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How to Write the Perfect Release Request Email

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The average U.S. employee receives 11 days of paid vacation per year. Whether you work in a small company with 10 employees or a multinational corporation with thousands of employees, you can easily imagine how tedious coordinating vacation requests can be for HR managers.

It's important for you as an employee to provide HR with the information they need to quickly approve and ensure your team can cover the most important areas. Before you take time off, consider how to write a professional vacation request that keeps everyone involved informed.

With a little planning, you can ensure work doesn't pile up on your desk - or in your head - while you're away.

IceHrm makes applying, approving, and accruing PTO easy for thousands of companies across all industries. In this article, you'll learn what to say in a vacation request email, how to communicate unexpected changes, and ways to make returning to work after vacation less stressful.

How to write an email requesting an exemption

Writing an email to request time off doesn’t have to be complicated. Just make sure you clearly state what your manager needs to know and use a subject line that won't get lost in the shuffle.

An HR manager expects these communications to contain specific details that will help them decide whether to approve the request, as well as important information that will help others prepare for the employee's absence. This includes the dates of your absence, the reason for the request and the measures you are taking to keep projects on track. Here is an example:

Subject: Leave request for [date]

Hello [name of supervisor],

I would like to request paid vacation for the period from [start date] to [end date] because [reason].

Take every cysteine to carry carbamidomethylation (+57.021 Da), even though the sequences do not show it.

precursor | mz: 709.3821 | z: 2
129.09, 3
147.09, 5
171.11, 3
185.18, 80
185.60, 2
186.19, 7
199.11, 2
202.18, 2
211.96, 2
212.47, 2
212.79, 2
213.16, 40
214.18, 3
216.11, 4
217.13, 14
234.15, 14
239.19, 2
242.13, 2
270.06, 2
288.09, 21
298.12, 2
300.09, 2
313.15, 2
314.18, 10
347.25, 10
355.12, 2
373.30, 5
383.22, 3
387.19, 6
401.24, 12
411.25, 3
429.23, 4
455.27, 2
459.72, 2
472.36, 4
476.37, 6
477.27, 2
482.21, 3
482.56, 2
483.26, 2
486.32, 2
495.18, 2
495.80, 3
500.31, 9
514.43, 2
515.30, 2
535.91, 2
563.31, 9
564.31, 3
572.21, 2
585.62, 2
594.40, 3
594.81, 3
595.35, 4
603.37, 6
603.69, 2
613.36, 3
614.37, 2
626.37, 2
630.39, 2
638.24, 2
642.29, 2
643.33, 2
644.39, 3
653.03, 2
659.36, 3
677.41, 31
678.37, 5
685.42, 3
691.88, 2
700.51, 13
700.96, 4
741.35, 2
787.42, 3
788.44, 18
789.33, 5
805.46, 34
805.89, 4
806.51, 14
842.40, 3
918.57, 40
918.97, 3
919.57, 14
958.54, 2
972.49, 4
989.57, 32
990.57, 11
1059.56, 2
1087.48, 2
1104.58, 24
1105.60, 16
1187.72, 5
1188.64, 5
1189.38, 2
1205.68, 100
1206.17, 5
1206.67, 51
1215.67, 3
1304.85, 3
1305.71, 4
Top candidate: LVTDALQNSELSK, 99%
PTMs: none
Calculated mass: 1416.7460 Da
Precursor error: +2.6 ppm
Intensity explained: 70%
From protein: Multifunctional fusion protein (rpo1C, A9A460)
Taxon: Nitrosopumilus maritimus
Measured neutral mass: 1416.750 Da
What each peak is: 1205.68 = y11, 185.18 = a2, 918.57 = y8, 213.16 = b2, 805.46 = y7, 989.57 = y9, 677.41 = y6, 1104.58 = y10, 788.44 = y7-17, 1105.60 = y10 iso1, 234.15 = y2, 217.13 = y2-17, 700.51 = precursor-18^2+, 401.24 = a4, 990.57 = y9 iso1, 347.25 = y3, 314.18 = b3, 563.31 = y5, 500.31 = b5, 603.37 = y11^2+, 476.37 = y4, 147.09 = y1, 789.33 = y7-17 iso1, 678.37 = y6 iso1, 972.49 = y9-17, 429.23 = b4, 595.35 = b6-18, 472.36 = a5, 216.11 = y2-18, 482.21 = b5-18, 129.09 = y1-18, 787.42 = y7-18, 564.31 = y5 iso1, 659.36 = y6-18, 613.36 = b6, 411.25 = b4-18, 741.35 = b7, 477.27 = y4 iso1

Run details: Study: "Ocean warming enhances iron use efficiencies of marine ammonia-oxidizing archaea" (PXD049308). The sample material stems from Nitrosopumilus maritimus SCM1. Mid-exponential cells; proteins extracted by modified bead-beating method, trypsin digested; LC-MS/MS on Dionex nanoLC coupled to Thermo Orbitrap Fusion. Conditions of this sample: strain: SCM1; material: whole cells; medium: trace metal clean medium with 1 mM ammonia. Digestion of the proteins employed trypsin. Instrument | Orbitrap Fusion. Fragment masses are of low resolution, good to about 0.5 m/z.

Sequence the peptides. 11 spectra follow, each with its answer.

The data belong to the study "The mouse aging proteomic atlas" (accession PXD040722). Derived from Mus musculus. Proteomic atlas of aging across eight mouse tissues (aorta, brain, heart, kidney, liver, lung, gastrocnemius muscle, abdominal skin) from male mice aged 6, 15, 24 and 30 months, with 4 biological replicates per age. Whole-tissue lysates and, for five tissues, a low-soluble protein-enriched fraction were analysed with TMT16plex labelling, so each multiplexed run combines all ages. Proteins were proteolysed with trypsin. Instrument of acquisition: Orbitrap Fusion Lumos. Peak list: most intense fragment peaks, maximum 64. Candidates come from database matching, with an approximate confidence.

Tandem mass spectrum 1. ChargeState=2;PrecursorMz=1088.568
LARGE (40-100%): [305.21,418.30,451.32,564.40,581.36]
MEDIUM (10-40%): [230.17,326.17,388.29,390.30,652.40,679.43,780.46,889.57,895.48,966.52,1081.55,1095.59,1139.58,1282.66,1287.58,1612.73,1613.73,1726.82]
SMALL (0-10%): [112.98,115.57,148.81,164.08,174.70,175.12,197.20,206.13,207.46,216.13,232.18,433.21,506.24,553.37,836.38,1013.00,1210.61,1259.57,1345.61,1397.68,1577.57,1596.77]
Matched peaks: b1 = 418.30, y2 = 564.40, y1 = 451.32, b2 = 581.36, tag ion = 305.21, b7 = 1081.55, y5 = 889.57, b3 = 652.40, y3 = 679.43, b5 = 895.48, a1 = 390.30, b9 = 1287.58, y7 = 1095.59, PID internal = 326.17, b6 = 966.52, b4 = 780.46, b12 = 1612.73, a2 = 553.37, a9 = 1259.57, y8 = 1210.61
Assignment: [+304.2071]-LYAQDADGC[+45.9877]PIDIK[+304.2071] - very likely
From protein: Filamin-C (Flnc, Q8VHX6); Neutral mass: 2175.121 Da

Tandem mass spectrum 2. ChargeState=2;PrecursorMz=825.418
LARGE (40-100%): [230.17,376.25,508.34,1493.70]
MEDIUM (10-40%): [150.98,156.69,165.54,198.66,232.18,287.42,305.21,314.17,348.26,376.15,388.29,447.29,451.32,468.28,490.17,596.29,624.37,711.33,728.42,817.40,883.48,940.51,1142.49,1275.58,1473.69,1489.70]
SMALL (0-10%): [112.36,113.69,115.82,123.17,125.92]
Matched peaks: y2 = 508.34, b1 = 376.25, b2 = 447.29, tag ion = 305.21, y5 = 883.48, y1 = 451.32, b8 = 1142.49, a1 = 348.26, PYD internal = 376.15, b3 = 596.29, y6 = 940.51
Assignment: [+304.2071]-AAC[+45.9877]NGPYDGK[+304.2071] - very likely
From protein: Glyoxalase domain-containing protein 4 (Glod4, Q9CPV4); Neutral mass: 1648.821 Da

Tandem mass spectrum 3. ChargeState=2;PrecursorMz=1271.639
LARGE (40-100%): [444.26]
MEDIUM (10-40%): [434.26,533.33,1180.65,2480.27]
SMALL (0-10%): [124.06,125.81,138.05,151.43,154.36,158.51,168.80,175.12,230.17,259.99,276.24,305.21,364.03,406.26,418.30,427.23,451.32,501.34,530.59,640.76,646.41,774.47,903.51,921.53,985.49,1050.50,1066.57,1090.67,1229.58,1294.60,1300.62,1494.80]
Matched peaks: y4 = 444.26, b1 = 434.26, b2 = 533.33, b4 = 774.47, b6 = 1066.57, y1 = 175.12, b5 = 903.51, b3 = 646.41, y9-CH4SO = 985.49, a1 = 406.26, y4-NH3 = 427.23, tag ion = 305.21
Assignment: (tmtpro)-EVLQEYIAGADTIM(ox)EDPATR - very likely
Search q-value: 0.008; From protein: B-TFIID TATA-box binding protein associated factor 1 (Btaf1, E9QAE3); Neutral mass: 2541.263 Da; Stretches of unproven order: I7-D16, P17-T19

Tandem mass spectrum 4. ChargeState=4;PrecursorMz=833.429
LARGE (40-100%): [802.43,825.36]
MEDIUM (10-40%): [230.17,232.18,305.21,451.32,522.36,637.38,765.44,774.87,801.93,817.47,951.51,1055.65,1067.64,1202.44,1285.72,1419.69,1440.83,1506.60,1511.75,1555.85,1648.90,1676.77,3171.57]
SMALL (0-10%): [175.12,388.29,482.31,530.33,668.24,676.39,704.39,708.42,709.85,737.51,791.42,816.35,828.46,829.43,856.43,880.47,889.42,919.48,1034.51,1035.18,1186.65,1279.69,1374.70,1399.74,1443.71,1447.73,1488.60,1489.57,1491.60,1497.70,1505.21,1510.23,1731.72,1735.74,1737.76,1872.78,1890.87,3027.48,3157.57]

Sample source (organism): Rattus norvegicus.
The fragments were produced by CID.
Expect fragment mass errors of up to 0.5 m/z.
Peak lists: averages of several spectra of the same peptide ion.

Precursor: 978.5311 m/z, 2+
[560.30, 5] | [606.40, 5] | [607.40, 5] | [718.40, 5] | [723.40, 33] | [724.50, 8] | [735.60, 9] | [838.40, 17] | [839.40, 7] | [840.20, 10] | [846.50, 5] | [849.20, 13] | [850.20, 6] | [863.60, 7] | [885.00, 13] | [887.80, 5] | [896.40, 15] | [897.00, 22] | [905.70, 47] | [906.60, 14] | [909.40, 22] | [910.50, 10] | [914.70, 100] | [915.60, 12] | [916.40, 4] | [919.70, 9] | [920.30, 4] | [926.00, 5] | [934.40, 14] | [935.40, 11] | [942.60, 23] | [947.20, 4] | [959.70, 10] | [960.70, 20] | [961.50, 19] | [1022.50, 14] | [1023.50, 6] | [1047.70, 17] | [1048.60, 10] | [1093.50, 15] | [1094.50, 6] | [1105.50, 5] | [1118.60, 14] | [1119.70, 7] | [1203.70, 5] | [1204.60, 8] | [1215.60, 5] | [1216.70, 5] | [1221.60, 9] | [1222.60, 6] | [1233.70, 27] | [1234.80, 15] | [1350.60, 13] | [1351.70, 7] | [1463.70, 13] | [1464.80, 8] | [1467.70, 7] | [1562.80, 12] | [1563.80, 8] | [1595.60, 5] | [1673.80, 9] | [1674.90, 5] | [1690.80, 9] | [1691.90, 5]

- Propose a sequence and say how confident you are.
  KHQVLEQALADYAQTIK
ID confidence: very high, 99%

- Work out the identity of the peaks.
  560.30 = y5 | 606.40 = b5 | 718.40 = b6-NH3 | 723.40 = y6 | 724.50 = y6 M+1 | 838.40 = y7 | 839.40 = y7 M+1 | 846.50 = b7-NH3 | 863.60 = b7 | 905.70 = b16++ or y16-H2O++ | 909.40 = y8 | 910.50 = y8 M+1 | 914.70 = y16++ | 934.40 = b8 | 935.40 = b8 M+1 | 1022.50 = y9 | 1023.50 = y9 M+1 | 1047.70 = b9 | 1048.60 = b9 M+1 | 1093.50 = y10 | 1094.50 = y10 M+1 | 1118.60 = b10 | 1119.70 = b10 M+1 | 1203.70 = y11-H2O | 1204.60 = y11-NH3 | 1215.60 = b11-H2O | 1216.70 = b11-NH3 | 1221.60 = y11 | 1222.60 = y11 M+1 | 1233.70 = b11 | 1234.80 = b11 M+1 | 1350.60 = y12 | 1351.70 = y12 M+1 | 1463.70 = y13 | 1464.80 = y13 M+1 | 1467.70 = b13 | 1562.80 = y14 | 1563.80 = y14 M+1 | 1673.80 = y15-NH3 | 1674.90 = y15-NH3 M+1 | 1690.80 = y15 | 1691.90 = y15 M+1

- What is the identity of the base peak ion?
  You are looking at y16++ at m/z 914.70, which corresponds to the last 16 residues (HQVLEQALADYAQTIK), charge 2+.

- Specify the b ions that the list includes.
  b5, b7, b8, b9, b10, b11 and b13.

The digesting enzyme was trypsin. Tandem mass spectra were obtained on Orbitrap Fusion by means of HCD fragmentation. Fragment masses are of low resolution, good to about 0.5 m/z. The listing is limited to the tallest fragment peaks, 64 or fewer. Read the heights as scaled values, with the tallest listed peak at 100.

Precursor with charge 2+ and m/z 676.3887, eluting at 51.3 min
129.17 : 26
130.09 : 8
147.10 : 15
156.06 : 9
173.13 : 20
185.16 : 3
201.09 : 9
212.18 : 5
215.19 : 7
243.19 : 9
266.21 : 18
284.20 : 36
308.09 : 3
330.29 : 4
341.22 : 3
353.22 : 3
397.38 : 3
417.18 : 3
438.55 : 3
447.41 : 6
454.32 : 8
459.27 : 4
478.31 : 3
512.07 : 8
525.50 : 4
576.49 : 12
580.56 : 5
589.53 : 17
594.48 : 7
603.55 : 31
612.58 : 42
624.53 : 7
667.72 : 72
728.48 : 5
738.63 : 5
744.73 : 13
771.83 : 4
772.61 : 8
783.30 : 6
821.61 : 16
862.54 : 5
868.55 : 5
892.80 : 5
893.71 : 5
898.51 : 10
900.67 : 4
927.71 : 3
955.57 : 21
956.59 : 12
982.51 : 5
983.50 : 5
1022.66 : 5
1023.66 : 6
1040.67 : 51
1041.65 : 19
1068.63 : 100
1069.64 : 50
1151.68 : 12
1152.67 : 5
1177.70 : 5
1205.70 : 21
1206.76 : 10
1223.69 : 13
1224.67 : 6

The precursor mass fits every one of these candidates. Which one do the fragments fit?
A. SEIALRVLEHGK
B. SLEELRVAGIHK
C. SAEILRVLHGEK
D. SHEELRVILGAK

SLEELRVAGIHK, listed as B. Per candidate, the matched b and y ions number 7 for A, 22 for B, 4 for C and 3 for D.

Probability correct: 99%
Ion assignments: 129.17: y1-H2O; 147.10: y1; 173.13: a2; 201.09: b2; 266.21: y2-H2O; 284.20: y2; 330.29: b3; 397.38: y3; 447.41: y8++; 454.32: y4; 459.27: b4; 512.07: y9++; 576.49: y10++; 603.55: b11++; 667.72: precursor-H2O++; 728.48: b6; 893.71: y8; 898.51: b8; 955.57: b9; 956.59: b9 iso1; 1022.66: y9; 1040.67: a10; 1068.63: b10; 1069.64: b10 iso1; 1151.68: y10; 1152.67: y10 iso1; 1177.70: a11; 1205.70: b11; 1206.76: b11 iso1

There are no urgent appointments for my team during this time. I would be happy to discuss further details or answer your questions.

Thank you for considering my request.

Best regards,

[your name]

3 Ways to Prepare for PTO

Preparing for an upcoming trip isn't just about making reservations and deciding what to pack - your team needs to prepare, too. Here are a few important things to do in the week or two before you leave:

1.Delegate projects to your team

Even if you're genuinely interested in your work or a project, being the only one who knows how to do certain tasks isn't good for a company, and it can be difficult to take time off. Instead of doing everything yourself, find out what tasks others can do and find employees to take on those tasks.

Consider asking your boss to take on sensitive tasks that you can't delegate, and ask your coworkers if they're willing to keep an eye on other tasks while you're away. Your temporary absence from the office can be the perfect opportunity for cross-training. Additionally, returning to work after a break may be less overwhelming if your workload doesn't stagnate while you're away.